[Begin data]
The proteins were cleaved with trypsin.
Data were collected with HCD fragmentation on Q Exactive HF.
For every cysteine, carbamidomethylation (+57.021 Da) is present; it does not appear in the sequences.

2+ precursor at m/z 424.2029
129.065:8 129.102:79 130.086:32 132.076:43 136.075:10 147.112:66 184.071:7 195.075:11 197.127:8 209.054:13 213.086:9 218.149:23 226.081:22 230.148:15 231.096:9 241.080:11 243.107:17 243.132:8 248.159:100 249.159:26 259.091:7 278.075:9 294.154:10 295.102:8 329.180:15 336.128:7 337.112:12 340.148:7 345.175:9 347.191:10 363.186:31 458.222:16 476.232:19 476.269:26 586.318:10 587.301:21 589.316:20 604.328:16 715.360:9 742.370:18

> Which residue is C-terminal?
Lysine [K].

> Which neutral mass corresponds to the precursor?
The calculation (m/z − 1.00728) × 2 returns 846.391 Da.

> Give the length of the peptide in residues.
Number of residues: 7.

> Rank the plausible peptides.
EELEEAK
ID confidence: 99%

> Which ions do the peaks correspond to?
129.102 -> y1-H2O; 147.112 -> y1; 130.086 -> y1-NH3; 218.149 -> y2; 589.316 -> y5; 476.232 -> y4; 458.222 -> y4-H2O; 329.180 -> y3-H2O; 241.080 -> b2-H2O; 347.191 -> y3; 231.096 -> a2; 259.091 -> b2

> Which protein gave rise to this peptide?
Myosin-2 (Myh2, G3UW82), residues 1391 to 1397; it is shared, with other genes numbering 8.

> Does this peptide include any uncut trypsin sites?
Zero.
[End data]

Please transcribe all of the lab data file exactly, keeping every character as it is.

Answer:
The proteins were cleaved with trypsin.
Data were collected with HCD fragmentation on Q Exactive HF.
For every cysteine, carbamidomethylation (+57.021 Da) is present; it does not appear in the sequences.

2+ precursor at m/z 424.2029
129.065:8 129.102:79 130.086:32 132.076:43 136.075:10 147.112:66 184.071:7 195.075:11 197.127:8 209.054:13 213.086:9 218.149:23 226.081:22 230.148:15 231.096:9 241.080:11 243.107:17 243.132:8 248.159:100 249.159:26 259.091:7 278.075:9 294.154:10 295.102:8 329.180:15 336.128:7 337.112:12 340.148:7 345.175:9 347.191:10 363.186:31 458.222:16 476.232:19 476.269:26 586.318:10 587.301:21 589.316:20 604.328:16 715.360:9 742.370:18

> Which residue is C-terminal?
Lysine [K].

> Which neutral mass corresponds to the precursor?
The calculation (m/z − 1.00728) × 2 returns 846.391 Da.

> Give the length of the peptide in residues.
Number of residues: 7.

> Rank the plausible peptides.
EELEEAK
ID confidence: 99%

> Which ions do the peaks correspond to?
129.102 -> y1-H2O; 147.112 -> y1; 130.086 -> y1-NH3; 218.149 -> y2; 589.316 -> y5; 476.232 -> y4; 458.222 -> y4-H2O; 329.180 -> y3-H2O; 241.080 -> b2-H2O; 347.191 -> y3; 231.096 -> a2; 259.091 -> b2

> Which protein gave rise to this peptide?
Myosin-2 (Myh2, G3UW82), residues 1391 to 1397; it is shared, with other genes numbering 8.

> Does this peptide include any uncut trypsin sites?
Zero.